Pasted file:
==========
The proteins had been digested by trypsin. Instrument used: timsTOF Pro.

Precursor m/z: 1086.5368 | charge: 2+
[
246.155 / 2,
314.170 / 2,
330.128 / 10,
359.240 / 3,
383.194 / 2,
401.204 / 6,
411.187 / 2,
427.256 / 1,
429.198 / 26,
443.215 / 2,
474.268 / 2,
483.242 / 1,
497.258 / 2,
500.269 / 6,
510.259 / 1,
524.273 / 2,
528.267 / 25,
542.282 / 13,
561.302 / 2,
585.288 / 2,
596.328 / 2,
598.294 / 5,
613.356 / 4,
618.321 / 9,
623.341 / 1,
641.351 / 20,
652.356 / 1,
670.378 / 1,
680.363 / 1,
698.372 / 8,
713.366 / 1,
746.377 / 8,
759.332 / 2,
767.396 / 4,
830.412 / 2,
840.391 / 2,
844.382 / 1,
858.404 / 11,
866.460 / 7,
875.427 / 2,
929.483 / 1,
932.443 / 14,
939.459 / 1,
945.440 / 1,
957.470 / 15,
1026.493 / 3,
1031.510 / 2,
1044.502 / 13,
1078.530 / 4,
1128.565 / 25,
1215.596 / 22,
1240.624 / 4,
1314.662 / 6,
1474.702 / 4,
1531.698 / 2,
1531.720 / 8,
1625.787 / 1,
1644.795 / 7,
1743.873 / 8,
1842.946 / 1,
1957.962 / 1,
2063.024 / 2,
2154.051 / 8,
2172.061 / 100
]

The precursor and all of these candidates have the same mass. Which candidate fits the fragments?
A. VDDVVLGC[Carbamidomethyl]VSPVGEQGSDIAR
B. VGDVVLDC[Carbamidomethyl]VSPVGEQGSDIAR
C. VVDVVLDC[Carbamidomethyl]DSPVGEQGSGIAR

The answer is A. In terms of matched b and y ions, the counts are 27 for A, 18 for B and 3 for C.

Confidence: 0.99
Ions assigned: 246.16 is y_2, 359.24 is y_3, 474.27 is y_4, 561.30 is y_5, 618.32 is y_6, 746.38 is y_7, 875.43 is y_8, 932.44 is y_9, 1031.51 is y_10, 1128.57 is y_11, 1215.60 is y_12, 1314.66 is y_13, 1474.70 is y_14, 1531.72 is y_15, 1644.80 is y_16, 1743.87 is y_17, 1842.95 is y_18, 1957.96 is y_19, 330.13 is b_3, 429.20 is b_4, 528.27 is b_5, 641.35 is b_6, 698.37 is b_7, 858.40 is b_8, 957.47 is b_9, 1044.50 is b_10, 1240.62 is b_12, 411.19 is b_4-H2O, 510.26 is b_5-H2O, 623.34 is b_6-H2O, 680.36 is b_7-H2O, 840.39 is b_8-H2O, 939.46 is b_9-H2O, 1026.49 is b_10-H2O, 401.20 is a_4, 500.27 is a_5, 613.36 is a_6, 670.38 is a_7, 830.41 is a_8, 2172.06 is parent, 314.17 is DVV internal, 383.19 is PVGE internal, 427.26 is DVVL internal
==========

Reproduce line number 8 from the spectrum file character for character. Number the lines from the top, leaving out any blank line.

383.194 / 2,